Influences

For this issue, MADE HERE asks artists what has influenced their work. Artists find inspiration in many different places: their environments, their pasts, people in their lives, and other artists. The individuals in these episodes discuss how art impacted their childhood, how mentors helped shape their careers, and what influences they have drawn from to create their own aesthetic.
 

Discussion Topics

Childhood Influences

Mentors

Aesthetics

Resources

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episode 1: Childhood

An artist’s formative years can have a big impact on the work they create as an adult. Some artists know that art is their path from a young age and begin to create and perform even as children. In this episode, artists discuss how they expressed their creativity as kids and how their desire to perform eventually led to a career in the arts.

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News

Making it Happen: Now and Next

An article about a mentoring program that pairs middle-school girls and college-aged dancers with working choreographers.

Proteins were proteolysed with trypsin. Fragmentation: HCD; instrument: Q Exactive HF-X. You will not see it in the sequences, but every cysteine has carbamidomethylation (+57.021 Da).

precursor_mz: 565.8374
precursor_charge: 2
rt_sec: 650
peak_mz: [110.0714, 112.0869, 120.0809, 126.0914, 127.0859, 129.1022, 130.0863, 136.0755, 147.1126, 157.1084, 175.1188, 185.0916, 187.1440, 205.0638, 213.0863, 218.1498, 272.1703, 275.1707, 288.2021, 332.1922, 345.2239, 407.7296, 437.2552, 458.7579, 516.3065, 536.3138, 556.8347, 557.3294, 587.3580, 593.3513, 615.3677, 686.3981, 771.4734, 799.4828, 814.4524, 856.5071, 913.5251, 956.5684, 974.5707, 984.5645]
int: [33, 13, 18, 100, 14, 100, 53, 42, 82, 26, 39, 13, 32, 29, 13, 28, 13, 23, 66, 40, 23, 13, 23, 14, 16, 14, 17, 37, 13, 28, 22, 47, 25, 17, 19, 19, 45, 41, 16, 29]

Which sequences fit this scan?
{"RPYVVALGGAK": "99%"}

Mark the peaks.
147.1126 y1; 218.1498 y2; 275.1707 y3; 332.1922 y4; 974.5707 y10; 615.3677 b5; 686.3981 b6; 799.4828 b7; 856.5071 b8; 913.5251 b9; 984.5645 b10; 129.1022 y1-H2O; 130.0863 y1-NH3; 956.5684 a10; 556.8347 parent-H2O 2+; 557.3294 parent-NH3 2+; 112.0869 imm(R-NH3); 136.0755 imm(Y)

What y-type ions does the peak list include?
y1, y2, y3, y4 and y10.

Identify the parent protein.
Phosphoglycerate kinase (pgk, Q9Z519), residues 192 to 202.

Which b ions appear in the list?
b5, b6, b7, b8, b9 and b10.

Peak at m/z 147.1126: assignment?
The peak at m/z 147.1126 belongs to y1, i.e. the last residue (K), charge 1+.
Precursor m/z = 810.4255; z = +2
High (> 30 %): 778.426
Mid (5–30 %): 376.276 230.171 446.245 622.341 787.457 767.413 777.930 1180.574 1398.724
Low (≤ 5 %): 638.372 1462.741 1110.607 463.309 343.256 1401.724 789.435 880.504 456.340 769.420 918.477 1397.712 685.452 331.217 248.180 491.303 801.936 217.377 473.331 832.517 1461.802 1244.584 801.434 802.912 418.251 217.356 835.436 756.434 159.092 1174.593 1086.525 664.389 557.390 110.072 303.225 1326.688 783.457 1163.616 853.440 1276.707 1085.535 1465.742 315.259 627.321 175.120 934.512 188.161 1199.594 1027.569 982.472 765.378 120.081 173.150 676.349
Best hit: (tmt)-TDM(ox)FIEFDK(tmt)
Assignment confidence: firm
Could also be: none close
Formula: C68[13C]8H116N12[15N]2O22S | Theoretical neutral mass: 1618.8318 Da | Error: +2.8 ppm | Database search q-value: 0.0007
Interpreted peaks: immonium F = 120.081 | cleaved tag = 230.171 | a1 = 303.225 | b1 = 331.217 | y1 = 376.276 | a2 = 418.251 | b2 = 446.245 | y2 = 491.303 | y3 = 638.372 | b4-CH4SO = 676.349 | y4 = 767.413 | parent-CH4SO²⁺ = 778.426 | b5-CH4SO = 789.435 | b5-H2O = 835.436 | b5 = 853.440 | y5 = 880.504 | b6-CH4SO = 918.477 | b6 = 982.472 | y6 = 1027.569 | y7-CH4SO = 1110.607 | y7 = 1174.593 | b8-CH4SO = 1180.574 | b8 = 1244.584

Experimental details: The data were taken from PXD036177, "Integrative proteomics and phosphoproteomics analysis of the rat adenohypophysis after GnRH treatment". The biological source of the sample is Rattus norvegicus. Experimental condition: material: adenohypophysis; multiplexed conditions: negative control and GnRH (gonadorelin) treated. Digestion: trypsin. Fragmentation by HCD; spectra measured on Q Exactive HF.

Too Much Mentoring, Not Enough Modeling

A look at the limitations of mentoring and how young artists can benefit from focusing on different models of production.

Hustlin: How I Became My Own Mentor in a Freelance Economy

An article about one freelancer who worked in so many different and varied fields that he had no choice but to become his own mentor.

For Cicely Tyson and Kerry Washington, Roles of a Lifetime

An interview with actresses Cicely Tyson and Kerry Washington, which addresses their decision to go into the arts and how their families reacted.

The Creativity Crisis

An article about the decline of creativity in America and what we can do to fix it.

Are Unpaid Internships Worth It?

An article supporting the use of unpaid internship and the essential experience they offer young artists. The article tells the story of how unpaid internships launched one author’s career.

Want to Make Internships More Just? Stop Requiring School Credit

An article about how to fix the unfair unpaid internship system.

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Organizations

AIGA/NY

The AIGA/NY Mentoring Program provides creative professionals with the opportunity to make a difference in the lives of young artists from the New York City High School of Art and Design.

Queer/Art/Mentorship

Queer/Art/Mentorship works to pair and support mentorship between queer working artists in New York City.

NYFA Mentoring Program

The NYFA Mentoring Program pairs immigrant artists from all disciplines with artist mentors who provide one-on-one support for their mentee.